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Moscone Center, ‘Crown Jewel’ of SF’s Tourism Industry, at Risk of Decline

  • Moscone Center, which draws more than a million visitors in a typical year, accounts for 21% of San Francisco's overall tourism industry

  • Tourism is the CIty's largest industry, but is poised to drop 63% in the current fiscal year due to COVID-19

  • In a new report, a Civil Grand Jury found that high costs and visitors' safety concerns pose a long-term risk to Moscone Center, recommending that the City allocate $2.5 million in subsidies, alongside enhanced security, to shore up SF's convention business

San Francisco’s Moscone Center, a convention mecca and major contributor of tourism revenue, is at risk of long-term decline post-COVID according to a new analysis.

The City’s Civil Grand Jury, a civilian oversight panel that audits government operations, found that high costs and “street blight” surrounding Moscone Center are steering convention planners towards other locations like Las Vegas and San Diego, putting jobs and revenue in jeopardy.

“Moscone Center is the crown jewel of the City’s tourism industry,” said Peter Mills, committee chair of the Grand Jury. “I think it’s clear that the tourism industry, and the convention business in particular, is hugely important for San Francisco: It generates jobs, income, and tax income for the city.”

In a typical year, Moscone Center draws more than one million visitors and accounts for a whopping 21% of the City’s overall travel and tourism industry, inclusive of hotel bookings, restaurant activity, transportation and other spending associated with conventions.

The venue itself, which usually hosts Salesforce’s annual Dreamforce conference and a plethora of other conventions and gatherings, consistently earns top marks from convention planners, according to surveys. The Civil Grand Jury studied Moscone Center for a one-year period, conducting extensive interviews with City agencies and other stakeholders, such as convention planners, trade groups and hotel associations, and analyzing its economic outlook.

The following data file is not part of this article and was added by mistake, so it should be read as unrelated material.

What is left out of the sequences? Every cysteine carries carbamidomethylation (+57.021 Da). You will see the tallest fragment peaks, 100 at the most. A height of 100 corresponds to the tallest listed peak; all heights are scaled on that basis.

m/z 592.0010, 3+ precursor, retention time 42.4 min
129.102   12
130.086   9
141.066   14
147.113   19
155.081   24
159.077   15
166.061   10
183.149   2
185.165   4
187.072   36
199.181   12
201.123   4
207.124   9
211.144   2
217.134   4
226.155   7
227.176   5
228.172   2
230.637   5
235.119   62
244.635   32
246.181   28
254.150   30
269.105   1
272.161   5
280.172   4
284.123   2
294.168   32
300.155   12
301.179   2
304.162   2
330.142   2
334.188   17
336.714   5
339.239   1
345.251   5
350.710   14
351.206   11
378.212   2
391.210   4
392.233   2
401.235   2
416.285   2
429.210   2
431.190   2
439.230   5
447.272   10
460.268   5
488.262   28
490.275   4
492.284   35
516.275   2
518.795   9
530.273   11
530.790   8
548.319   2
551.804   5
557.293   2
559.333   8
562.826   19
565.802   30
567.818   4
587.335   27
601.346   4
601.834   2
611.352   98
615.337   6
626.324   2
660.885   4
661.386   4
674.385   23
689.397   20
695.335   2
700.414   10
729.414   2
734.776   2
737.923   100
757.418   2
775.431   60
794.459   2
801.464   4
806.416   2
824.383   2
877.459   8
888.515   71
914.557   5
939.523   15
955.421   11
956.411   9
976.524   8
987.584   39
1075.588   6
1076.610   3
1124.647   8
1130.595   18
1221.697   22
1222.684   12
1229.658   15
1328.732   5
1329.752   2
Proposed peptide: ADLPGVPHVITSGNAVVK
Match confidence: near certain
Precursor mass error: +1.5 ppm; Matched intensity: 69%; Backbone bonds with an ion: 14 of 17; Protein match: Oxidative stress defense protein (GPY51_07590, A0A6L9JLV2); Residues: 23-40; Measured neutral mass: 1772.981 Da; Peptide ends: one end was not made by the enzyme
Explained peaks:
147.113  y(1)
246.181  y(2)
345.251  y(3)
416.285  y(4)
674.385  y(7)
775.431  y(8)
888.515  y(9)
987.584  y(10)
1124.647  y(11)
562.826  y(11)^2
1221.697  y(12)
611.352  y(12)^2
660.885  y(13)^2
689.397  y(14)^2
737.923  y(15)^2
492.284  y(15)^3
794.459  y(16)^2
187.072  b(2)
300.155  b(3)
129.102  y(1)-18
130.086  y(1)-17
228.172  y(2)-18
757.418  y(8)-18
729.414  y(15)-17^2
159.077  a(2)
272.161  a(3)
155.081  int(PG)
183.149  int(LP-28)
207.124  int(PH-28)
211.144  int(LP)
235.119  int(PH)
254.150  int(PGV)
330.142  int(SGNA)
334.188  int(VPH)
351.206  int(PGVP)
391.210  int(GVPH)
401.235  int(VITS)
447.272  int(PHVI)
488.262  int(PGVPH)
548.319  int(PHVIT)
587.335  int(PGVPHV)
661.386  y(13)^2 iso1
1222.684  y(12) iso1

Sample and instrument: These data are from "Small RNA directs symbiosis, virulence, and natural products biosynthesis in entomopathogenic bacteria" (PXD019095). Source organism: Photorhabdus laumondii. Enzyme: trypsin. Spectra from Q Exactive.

Tourism is San Francisco’s largest industry, with hotels and visitors generating 107,000 jobs and $5.9 billion in wages and benefits annually, according to Beacon Economics. In 2018, tourism contributed $771 million to the City’s coffers through hotel taxes and property taxes.

Then came the COVID-19 pandemic, which led to a swift cancellation of in-person conferences, along with countless vacations to San Francisco.

The SF Controller’s Office cited a lack of tourism as the primary driver of the City’s expected budget shortfall of $1.5 billion, estimating that hotel tax revenue will drop 63% in fiscal 2020-2021.

“It’s going to be a long time before we can get some of these conventions, but what we said in the report is that it’s going to be a more competitive business coming out of COVID,” Mills added. “Like SF, other cities across the world have invested in their convention industries and will want a piece of the business when it comes back.”

Moscone Center lost a handful of high-profile convention clients in recent years, with some citing “street conditions” and/or high costs in choosing another city. Those factors were corroborated by the Civil Grand Jury, which found that high costs dissuaded event sponsors, and that safety and cleanliness concerns discouraged conventioneers from returning.

The report issued several recommendations intended to support the long-term success of Moscone Center, which include event subsidies to offset costs and a more visible security presence in the immediate area around the facility, which is situated on Mission St. between 3rd and 5th Sts. in SOMA.

The addition of three or more uniformed officers to the area during peak convention times would “enhance the perception of security” so that visiting conventioneers feel more secure and more likely to return, Mills added.

The report also recommended that the City allocate at $2.5 million towards Moscone rental discounts, with the goal of attracting multi-year deals with organizations seeking to host conventions.

Several City departments, including the Mayor’s Office, the Board of Supervisors, the City Administrator and the Chief of Police, are required to respond to the Civil Grand Jury’s findings. A follow-up meeting will be scheduled by the end of this year.


Image by Jake Buonemani
Image by Rasmus Gundorff Sæderup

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